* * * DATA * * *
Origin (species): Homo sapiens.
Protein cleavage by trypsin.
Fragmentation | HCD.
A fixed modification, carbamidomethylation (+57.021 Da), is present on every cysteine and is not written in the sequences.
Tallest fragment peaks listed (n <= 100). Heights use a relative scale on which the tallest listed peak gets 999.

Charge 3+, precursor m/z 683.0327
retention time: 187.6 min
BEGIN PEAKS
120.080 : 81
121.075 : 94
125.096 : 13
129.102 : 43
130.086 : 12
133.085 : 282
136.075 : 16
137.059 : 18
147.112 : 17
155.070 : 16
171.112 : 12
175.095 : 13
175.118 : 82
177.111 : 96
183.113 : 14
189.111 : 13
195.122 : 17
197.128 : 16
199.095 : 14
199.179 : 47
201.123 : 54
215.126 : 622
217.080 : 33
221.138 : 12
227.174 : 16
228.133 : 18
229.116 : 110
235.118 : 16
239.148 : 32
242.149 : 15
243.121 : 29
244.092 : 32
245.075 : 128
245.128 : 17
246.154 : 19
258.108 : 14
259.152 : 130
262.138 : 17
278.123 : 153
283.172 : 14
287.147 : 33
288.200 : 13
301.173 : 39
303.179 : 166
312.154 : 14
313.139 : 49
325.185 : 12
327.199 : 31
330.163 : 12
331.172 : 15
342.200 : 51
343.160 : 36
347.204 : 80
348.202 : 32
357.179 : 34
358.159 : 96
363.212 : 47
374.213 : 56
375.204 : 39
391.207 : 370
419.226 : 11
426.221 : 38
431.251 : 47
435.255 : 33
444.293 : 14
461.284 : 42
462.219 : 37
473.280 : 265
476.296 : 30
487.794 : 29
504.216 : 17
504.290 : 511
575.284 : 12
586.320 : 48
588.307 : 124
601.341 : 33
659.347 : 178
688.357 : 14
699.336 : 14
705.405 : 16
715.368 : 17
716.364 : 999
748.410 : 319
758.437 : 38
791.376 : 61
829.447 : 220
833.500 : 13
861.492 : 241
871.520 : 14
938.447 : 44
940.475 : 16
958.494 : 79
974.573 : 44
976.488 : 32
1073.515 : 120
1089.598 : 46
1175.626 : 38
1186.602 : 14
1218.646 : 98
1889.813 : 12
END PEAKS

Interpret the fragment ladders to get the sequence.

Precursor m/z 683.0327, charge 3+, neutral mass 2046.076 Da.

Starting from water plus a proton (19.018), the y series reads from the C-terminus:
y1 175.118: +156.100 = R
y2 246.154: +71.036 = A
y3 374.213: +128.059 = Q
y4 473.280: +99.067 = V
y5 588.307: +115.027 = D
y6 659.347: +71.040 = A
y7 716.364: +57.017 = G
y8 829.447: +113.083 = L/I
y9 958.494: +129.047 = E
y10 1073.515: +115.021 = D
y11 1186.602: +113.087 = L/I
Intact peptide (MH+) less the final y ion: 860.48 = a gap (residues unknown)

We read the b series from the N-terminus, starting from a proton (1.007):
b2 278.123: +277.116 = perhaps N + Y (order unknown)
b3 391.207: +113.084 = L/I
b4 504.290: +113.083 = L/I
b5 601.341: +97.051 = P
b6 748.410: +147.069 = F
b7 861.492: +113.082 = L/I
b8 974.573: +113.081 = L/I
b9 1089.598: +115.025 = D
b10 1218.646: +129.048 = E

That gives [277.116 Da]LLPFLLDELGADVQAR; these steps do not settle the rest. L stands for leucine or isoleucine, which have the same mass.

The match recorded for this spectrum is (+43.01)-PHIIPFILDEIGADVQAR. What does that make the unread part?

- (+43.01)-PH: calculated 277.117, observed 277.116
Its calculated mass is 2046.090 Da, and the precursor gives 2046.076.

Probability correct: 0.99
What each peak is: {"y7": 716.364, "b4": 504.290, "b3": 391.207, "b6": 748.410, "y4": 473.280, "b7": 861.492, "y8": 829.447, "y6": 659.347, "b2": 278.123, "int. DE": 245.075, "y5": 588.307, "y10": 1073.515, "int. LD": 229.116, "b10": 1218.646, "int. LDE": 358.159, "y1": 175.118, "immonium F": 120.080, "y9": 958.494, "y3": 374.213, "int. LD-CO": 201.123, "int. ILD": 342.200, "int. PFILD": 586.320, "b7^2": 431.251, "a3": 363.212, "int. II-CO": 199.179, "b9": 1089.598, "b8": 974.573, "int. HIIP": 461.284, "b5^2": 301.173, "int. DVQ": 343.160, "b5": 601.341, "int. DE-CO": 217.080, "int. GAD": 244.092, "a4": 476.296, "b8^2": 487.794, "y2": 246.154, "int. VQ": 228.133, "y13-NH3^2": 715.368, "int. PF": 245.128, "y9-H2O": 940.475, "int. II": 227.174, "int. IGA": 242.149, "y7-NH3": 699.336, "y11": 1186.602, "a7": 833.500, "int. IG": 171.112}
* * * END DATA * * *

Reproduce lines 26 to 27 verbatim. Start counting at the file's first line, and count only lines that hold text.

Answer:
197.128 : 16
199.095 : 14